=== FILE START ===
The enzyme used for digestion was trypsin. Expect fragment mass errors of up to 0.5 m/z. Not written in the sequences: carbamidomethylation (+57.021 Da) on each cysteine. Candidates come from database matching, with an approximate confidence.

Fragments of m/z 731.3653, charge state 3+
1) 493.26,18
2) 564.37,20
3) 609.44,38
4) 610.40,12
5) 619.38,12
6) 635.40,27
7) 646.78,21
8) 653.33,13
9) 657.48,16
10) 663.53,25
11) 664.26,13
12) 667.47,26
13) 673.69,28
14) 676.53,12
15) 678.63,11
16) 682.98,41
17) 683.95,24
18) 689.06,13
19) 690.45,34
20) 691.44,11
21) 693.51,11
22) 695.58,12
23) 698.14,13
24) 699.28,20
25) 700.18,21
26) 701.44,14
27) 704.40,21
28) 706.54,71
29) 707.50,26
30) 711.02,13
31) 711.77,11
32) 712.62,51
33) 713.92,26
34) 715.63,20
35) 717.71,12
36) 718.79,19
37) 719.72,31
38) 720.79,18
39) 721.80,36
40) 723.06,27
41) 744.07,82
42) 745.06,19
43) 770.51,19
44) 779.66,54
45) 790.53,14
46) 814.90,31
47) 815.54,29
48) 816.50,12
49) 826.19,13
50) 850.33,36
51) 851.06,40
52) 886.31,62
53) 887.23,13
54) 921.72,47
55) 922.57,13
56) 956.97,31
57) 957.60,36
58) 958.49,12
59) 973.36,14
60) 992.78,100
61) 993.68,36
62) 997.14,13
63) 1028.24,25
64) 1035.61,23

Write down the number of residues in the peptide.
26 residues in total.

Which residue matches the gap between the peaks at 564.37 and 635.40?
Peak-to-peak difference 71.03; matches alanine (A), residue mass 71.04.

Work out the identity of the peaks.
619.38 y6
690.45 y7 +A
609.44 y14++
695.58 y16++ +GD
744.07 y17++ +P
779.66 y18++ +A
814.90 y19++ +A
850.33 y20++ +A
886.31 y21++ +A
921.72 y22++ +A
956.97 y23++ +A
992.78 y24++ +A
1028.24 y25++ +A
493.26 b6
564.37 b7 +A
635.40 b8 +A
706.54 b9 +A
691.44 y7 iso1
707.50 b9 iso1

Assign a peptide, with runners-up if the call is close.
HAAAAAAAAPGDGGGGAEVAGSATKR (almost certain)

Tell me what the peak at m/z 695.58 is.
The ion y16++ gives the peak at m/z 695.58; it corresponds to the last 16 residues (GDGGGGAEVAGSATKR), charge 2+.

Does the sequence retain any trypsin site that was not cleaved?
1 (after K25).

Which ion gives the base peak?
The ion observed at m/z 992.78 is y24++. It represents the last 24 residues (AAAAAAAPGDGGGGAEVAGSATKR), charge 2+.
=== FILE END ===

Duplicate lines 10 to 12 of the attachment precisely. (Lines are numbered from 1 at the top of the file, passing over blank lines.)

8) 653.33,13
9) 657.48,16
10) 663.53,25